BCI’s zirconium pretreatment package has several additives built into the process that seemed to make a difference on the ecoated parts, Felien says.
“They went from about a 40% reject rate to maybe less than 1%, if any,” he says. “I think the reality was that we are a true pretreatment company and this is something that we specialize in. Other vendors may have brought in their own pretreatment system, but it obviously wasn’t working out for them.”
Chromium and Phosphate Free
Felien and BCI’s John Anderson went to work on getting the system converted over to the Zirca-Sil 18 process, which is a chromium and phosphate-free liquid chemical used to produce a paint bonding and corrosion-resistant surface treatment on aluminum, zinc, ferrous and other metal surfaces prior to painting. It is often a replacement for iron and zinc-phosphate chemistries, and is a homogeneous inorganic conversion coating based on the formation of a layer of nanometallic matrices of compounds.
The new pretreatment process starts with a cleaning and water rinse before heading into the third stage of Zirca-Sil 18 and water rinse, which could include an optional additive. The fourth stage is Zirca-Sil 18 again, followed by a water rinse in the final stage, although there could be an optional sealer as well.
“They actually don’t use that much chemistry at all,” Felien says. “But Nailor is getting extremely high performance out of this system.”
Because ecoat often cannot hide flaws in the coating — whereas a powder coat at three to four mils can do that on a part — it needs to perform at a very high level in order to avoid rejection.
“You have to get the ecoat looking uniform and without any streaks or it will telegraph all of those defects,” Felien says. “Nailor also performs a lot of best practices, which includes keeping up with the titrations several times a day. We only request it twice a shift, but they have a great laboratory and do a lot of maintenance on the washer, and that just makes things work so much better.”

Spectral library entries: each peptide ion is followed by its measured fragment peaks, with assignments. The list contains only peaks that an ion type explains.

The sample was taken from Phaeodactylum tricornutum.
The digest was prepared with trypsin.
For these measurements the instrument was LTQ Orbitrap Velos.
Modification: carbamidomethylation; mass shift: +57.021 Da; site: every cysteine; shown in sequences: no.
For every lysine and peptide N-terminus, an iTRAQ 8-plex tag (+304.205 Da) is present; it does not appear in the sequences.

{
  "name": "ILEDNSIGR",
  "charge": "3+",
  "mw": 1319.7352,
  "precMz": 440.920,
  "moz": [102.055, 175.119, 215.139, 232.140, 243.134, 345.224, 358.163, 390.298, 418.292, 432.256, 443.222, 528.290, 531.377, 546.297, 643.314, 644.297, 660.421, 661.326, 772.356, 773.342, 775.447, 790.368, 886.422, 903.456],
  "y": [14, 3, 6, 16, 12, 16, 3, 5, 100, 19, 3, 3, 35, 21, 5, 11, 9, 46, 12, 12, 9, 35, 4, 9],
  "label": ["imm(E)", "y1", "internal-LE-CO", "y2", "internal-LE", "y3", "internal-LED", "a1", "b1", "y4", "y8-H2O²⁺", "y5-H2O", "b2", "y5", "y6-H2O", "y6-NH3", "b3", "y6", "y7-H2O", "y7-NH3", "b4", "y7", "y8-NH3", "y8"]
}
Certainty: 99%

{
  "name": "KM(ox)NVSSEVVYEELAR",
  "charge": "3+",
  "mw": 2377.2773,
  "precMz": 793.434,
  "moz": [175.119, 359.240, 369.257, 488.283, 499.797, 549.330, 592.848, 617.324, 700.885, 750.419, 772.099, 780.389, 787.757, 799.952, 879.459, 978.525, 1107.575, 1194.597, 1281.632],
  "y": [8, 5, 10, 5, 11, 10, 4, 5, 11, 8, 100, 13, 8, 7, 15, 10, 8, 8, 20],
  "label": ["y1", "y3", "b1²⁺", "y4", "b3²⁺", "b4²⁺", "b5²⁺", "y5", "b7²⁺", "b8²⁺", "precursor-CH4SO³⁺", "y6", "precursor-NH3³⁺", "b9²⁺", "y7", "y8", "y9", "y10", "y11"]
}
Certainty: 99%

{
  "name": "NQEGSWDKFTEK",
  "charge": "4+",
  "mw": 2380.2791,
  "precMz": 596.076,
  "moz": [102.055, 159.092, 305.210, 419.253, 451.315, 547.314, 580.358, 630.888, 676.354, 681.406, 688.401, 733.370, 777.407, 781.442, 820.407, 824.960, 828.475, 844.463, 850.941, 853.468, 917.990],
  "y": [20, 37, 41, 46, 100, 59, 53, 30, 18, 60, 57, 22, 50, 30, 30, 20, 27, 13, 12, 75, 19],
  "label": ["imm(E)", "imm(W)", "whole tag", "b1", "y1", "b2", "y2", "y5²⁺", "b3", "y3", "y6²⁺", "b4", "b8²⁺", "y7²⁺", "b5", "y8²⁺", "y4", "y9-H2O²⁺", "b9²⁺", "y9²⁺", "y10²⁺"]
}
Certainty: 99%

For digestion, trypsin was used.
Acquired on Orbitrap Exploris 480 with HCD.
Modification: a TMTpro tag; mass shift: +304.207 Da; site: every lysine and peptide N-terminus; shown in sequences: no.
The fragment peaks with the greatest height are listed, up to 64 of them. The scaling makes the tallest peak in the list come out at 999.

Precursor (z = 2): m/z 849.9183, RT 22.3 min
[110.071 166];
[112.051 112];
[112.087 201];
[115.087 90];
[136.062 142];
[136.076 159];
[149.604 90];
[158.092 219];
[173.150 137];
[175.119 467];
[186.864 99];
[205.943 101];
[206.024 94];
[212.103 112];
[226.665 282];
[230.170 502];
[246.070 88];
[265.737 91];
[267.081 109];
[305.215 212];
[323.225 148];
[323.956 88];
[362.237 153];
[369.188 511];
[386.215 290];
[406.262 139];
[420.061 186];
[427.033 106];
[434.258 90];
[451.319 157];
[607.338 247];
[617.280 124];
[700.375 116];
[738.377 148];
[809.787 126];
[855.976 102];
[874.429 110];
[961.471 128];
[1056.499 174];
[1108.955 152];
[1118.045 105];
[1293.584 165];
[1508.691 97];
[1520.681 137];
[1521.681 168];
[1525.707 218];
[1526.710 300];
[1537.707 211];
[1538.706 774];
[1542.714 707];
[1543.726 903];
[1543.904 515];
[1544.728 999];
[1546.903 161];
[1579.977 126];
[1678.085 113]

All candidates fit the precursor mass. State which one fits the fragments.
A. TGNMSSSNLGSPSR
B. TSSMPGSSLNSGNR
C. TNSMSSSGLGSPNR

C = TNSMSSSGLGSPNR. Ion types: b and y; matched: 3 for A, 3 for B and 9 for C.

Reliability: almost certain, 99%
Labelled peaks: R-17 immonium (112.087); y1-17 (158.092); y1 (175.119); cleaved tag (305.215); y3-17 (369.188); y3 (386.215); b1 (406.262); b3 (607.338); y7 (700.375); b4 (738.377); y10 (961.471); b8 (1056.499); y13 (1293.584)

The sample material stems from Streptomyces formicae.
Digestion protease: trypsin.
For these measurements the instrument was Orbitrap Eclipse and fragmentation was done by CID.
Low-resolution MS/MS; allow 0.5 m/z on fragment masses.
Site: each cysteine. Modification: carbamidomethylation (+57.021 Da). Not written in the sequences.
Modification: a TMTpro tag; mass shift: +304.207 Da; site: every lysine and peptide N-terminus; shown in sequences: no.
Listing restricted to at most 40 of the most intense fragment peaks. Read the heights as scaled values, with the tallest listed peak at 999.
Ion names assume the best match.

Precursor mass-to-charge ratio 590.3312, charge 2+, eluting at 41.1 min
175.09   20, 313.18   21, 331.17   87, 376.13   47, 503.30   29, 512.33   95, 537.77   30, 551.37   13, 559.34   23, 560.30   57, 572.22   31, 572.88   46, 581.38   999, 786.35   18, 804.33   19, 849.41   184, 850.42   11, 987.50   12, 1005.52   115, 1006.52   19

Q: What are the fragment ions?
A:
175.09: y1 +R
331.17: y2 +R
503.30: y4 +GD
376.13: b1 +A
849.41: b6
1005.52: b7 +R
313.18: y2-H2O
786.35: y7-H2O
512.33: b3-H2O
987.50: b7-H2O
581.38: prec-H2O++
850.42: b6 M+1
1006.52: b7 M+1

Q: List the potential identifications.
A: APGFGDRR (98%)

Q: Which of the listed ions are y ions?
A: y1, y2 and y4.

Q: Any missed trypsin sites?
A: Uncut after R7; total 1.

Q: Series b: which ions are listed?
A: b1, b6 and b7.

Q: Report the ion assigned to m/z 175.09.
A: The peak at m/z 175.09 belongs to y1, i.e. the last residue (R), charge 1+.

From start to finish, Bick says it took about six months to test the parts in the pretreatment system with BCI until they switched over the system, but even then it took all of 24 hours to get the old chemicals and system out and the new one in place.
“The results were immediate,” he says. “Since we’ve had it running for a while now, we’ve even started to see that this pretreatment system is cheaper than before.”
Bick says that when previous parts were inspected and found with adhesion problems, the entire lot of parts were scrapped. The current system has cut down on those scrap costs and further made a return on investment with the switchover. He says there are several lessons learned in this process.
“Talk to different chemical companies as soon as you have problems,” he says.
Visit Nailor.com and bulkchemicals.us.
Better adhesion, enhanced corrosion and blister resistance, and reduced coating-part interactions make pretreatment a must.
A review of available test methods, common applications and innovative instrumentation...
Types of phosphate conversion coatings, how to apply them, and their specific functions.